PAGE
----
Maintaining

The Light, the Dark, the Real “Scoop” On Coffee

Millions of people around the planet — including myself — begin their day with a cup of coffee (or maybe a few). There are claims that coffee does this or affects that. Extensive studies have taken place, and I’m sure others will follow. So, to eliminate some of the guesswork, let me fill you in on the actual “scoop” on coffee.

How Caffeine Affects The Brain

Have you noticed that one or two cups of Joe used to give you that “wide awake” feeling? Only to find out sometime later that you feel like you need even more?

Caffeine is structurally similar to adenosine to our nerve cells. The Science of Sleep explains it really well. Adenosine is responsible for slowing down the activity of our neurons. It builds up in our bodies throughout the day and makes us sleepy at night. The adenosine molecules break down when we sleep, so the cycle will start over the next day.

The problem is that caffeine binds to the adenosine receptor, but it doesn’t slow down the cell’s activity as the adenosine does. What’s the result? The cells affected can no longer recognize or identify adenosine because the caffeine takes over the receptors the adenosine would normally bind to. The more we consume large amounts of caffeine, not just coffee, the more adenosine receptors are created to replace the ones we’ve unintentionally blocked. This is why it starts taking extra cups of coffee to help wake us up. In turn, when we try to cut back on caffeine, we feel SO exhausted because now we have even more sleepy receptors throwing our body out of whack.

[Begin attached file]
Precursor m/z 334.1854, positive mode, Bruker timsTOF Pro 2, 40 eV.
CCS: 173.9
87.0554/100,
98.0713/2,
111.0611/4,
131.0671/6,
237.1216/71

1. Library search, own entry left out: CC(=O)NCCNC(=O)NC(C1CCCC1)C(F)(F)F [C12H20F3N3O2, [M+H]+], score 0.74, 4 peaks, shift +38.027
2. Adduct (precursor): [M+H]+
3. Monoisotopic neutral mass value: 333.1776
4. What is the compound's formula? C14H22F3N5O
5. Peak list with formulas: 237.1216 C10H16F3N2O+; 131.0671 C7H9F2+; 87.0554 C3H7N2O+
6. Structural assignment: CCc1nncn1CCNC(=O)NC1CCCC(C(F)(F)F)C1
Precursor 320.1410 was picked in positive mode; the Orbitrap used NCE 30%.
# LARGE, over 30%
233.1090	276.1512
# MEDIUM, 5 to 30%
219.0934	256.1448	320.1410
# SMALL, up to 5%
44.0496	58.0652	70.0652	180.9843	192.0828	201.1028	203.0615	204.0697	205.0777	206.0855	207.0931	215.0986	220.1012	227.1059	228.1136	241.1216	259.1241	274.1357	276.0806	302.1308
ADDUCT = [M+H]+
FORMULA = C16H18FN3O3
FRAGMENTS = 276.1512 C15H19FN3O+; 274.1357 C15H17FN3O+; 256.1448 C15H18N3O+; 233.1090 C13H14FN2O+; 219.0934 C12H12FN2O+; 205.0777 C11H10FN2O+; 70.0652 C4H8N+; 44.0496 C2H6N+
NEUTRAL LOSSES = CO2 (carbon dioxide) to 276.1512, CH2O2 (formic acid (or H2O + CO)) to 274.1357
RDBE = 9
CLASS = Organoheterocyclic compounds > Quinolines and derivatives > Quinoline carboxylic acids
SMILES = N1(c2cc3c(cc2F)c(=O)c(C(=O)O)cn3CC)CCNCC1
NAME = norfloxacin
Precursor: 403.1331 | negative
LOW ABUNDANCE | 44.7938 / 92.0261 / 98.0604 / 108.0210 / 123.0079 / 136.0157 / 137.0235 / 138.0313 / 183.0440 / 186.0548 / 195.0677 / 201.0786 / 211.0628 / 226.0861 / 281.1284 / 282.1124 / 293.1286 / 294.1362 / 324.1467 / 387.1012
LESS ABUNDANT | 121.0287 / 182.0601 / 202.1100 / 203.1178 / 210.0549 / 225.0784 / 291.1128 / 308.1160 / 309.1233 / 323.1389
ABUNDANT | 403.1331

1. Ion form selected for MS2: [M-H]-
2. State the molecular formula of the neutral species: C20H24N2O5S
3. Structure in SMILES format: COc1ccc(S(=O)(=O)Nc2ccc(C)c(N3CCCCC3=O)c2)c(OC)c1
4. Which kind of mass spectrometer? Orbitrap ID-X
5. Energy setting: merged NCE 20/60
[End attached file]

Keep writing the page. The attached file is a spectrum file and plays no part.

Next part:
Caffeine also prevents dopamine, the “happy” chemical, from reabsorbing back into our system. Which leaves that dopamine hanging around in our brain even longer. That, my friends, is why caffeinated drinks are so addictive.

Added Stuff

One of the most significant issues around coffee is dumping in spoonfuls of sugar and adding flavored creamers. Those creamers are full of sugar and preservatives. One teaspoon of sugar is equal to 4 grams. That means if you add 2 teaspoons of sugar to every cup of coffee, and you average three cups daily, you’re consuming 24 grams of sugar in your coffee alone. That will eventually add up, and can negatively impact your health.

The Benefits of Coffee

Coffee isn’t all dark and dangerous. Science-backed evidence shows us some unique benefits from drinking the right amount of coffee.

  • It might be linked to helping lower the risk of type 2 diabetes.
  • Coffee can support brain health.
  • It’s connected to a lower risk of depression.
  • Coffee supports heart health.
  • Increases longevity.

Everything in life is about balance, including coffee. It’s not that we shouldn’t indulge; it’s more about NOT overindulging. I’ve been drinking coffee for many years. I’ve seen the good and bad through my own experience. Thus, I’ve cut back on the amount of sugar and how often I enjoy it. But a steaming cup of great java in the morning? It’s a little pleasure worth savoring.

-Elaina Garcia

Photo by Kaboompics.com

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Elaina Garcia is a published writer in various niches. She has been studying and practicing plant medicine and natural healing for 15 years now. A New York native living far from her old home, she lives a sustainable lifestyle in her tiny home! Her writing career began a little over 4 years ago starting at the bottom and working her way up. Elaina is the author of children's educational books and a content creator with work on various sites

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